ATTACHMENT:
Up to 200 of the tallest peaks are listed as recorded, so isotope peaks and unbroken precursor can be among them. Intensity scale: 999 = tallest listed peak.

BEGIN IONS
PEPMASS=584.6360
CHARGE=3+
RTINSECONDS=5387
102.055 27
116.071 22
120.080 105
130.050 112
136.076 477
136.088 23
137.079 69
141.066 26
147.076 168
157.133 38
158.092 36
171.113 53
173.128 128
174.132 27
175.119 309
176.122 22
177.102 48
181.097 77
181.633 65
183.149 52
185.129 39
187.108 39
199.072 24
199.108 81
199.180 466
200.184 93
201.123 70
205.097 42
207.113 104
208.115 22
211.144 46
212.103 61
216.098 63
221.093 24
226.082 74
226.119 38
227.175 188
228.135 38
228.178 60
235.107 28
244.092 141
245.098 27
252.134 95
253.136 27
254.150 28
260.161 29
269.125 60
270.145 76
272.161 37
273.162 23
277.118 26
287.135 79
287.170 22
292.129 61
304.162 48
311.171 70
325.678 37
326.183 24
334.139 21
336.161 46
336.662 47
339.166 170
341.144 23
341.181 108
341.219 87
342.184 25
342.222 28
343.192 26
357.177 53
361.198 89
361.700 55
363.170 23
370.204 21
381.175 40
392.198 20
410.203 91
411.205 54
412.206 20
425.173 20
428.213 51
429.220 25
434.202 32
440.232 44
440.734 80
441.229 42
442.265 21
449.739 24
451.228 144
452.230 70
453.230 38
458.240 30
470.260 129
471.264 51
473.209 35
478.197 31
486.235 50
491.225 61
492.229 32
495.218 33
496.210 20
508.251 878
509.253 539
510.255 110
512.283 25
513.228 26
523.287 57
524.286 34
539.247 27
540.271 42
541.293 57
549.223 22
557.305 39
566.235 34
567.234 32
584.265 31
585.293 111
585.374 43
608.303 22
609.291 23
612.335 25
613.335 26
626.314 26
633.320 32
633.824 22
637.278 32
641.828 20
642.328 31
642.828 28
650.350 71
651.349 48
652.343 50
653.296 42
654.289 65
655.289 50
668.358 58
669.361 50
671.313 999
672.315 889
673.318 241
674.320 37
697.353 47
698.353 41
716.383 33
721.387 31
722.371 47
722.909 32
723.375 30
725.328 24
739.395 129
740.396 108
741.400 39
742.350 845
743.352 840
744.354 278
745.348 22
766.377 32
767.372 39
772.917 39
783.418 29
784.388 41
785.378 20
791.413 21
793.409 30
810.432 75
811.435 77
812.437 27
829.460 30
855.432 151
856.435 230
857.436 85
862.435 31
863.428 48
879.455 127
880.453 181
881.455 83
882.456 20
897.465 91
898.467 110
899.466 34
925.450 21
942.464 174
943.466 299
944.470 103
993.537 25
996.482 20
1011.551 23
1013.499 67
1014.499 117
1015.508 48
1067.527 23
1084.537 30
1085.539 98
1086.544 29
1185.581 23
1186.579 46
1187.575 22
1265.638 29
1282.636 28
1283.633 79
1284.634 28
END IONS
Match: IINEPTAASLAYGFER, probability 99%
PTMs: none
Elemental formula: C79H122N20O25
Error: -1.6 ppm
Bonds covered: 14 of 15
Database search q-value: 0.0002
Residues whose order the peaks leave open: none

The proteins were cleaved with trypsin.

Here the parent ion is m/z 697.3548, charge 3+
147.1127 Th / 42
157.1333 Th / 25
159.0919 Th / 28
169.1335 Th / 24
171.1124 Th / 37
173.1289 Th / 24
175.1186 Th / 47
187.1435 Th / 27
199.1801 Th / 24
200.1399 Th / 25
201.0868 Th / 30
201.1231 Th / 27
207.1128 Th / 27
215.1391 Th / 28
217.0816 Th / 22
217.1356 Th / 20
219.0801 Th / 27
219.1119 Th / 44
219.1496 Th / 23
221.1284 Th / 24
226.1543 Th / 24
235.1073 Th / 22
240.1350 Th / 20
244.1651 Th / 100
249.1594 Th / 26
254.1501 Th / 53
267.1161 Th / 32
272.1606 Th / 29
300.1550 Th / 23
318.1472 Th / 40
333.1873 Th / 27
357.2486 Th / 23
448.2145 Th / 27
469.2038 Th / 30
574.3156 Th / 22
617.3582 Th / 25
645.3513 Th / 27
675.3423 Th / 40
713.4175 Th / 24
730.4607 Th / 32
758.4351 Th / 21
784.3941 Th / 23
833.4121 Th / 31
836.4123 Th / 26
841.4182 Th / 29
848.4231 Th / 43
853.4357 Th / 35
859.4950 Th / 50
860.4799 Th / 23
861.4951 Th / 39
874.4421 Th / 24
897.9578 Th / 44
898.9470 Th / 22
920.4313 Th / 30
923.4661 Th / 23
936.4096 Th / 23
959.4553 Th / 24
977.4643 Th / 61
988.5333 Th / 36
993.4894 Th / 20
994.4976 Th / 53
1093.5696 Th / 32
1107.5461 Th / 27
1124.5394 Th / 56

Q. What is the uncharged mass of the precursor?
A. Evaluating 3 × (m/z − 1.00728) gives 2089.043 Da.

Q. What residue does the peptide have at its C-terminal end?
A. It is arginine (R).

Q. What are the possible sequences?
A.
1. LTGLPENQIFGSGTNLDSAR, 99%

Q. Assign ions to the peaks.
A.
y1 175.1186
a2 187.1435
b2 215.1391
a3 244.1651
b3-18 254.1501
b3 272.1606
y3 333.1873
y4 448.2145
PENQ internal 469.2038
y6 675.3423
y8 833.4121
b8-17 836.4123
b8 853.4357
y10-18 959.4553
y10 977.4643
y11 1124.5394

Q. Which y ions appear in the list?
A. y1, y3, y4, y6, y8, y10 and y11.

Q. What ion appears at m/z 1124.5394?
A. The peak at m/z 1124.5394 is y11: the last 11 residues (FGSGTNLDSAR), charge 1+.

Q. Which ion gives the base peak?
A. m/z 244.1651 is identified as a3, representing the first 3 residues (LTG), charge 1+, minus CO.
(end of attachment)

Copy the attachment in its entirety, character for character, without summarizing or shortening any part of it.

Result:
Up to 200 of the tallest peaks are listed as recorded, so isotope peaks and unbroken precursor can be among them. Intensity scale: 999 = tallest listed peak.

BEGIN IONS
PEPMASS=584.6360
CHARGE=3+
RTINSECONDS=5387
102.055 27
116.071 22
120.080 105
130.050 112
136.076 477
136.088 23
137.079 69
141.066 26
147.076 168
157.133 38
158.092 36
171.113 53
173.128 128
174.132 27
175.119 309
176.122 22
177.102 48
181.097 77
181.633 65
183.149 52
185.129 39
187.108 39
199.072 24
199.108 81
199.180 466
200.184 93
201.123 70
205.097 42
207.113 104
208.115 22
211.144 46
212.103 61
216.098 63
221.093 24
226.082 74
226.119 38
227.175 188
228.135 38
228.178 60
235.107 28
244.092 141
245.098 27
252.134 95
253.136 27
254.150 28
260.161 29
269.125 60
270.145 76
272.161 37
273.162 23
277.118 26
287.135 79
287.170 22
292.129 61
304.162 48
311.171 70
325.678 37
326.183 24
334.139 21
336.161 46
336.662 47
339.166 170
341.144 23
341.181 108
341.219 87
342.184 25
342.222 28
343.192 26
357.177 53
361.198 89
361.700 55
363.170 23
370.204 21
381.175 40
392.198 20
410.203 91
411.205 54
412.206 20
425.173 20
428.213 51
429.220 25
434.202 32
440.232 44
440.734 80
441.229 42
442.265 21
449.739 24
451.228 144
452.230 70
453.230 38
458.240 30
470.260 129
471.264 51
473.209 35
478.197 31
486.235 50
491.225 61
492.229 32
495.218 33
496.210 20
508.251 878
509.253 539
510.255 110
512.283 25
513.228 26
523.287 57
524.286 34
539.247 27
540.271 42
541.293 57
549.223 22
557.305 39
566.235 34
567.234 32
584.265 31
585.293 111
585.374 43
608.303 22
609.291 23
612.335 25
613.335 26
626.314 26
633.320 32
633.824 22
637.278 32
641.828 20
642.328 31
642.828 28
650.350 71
651.349 48
652.343 50
653.296 42
654.289 65
655.289 50
668.358 58
669.361 50
671.313 999
672.315 889
673.318 241
674.320 37
697.353 47
698.353 41
716.383 33
721.387 31
722.371 47
722.909 32
723.375 30
725.328 24
739.395 129
740.396 108
741.400 39
742.350 845
743.352 840
744.354 278
745.348 22
766.377 32
767.372 39
772.917 39
783.418 29
784.388 41
785.378 20
791.413 21
793.409 30
810.432 75
811.435 77
812.437 27
829.460 30
855.432 151
856.435 230
857.436 85
862.435 31
863.428 48
879.455 127
880.453 181
881.455 83
882.456 20
897.465 91
898.467 110
899.466 34
925.450 21
942.464 174
943.466 299
944.470 103
993.537 25
996.482 20
1011.551 23
1013.499 67
1014.499 117
1015.508 48
1067.527 23
1084.537 30
1085.539 98
1086.544 29
1185.581 23
1186.579 46
1187.575 22
1265.638 29
1282.636 28
1283.633 79
1284.634 28
END IONS
Match: IINEPTAASLAYGFER, probability 99%
PTMs: none
Elemental formula: C79H122N20O25
Error: -1.6 ppm
Bonds covered: 14 of 15
Database search q-value: 0.0002
Residues whose order the peaks leave open: none

The proteins were cleaved with trypsin.

Here the parent ion is m/z 697.3548, charge 3+
147.1127 Th / 42
157.1333 Th / 25
159.0919 Th / 28
169.1335 Th / 24
171.1124 Th / 37
173.1289 Th / 24
175.1186 Th / 47
187.1435 Th / 27
199.1801 Th / 24
200.1399 Th / 25
201.0868 Th / 30
201.1231 Th / 27
207.1128 Th / 27
215.1391 Th / 28
217.0816 Th / 22
217.1356 Th / 20
219.0801 Th / 27
219.1119 Th / 44
219.1496 Th / 23
221.1284 Th / 24
226.1543 Th / 24
235.1073 Th / 22
240.1350 Th / 20
244.1651 Th / 100
249.1594 Th / 26
254.1501 Th / 53
267.1161 Th / 32
272.1606 Th / 29
300.1550 Th / 23
318.1472 Th / 40
333.1873 Th / 27
357.2486 Th / 23
448.2145 Th / 27
469.2038 Th / 30
574.3156 Th / 22
617.3582 Th / 25
645.3513 Th / 27
675.3423 Th / 40
713.4175 Th / 24
730.4607 Th / 32
758.4351 Th / 21
784.3941 Th / 23
833.4121 Th / 31
836.4123 Th / 26
841.4182 Th / 29
848.4231 Th / 43
853.4357 Th / 35
859.4950 Th / 50
860.4799 Th / 23
861.4951 Th / 39
874.4421 Th / 24
897.9578 Th / 44
898.9470 Th / 22
920.4313 Th / 30
923.4661 Th / 23
936.4096 Th / 23
959.4553 Th / 24
977.4643 Th / 61
988.5333 Th / 36
993.4894 Th / 20
994.4976 Th / 53
1093.5696 Th / 32
1107.5461 Th / 27
1124.5394 Th / 56

Q. What is the uncharged mass of the precursor?
A. Evaluating 3 × (m/z − 1.00728) gives 2089.043 Da.

Q. What residue does the peptide have at its C-terminal end?
A. It is arginine (R).

Q. What are the possible sequences?
A.
1. LTGLPENQIFGSGTNLDSAR, 99%

Q. Assign ions to the peaks.
A.
y1 175.1186
a2 187.1435
b2 215.1391
a3 244.1651
b3-18 254.1501
b3 272.1606
y3 333.1873
y4 448.2145
PENQ internal 469.2038
y6 675.3423
y8 833.4121
b8-17 836.4123
b8 853.4357
y10-18 959.4553
y10 977.4643
y11 1124.5394

Q. Which y ions appear in the list?
A. y1, y3, y4, y6, y8, y10 and y11.

Q. What ion appears at m/z 1124.5394?
A. The peak at m/z 1124.5394 is y11: the last 11 residues (FGSGTNLDSAR), charge 1+.

Q. Which ion gives the base peak?
A. m/z 244.1651 is identified as a3, representing the first 3 residues (LTG), charge 1+, minus CO.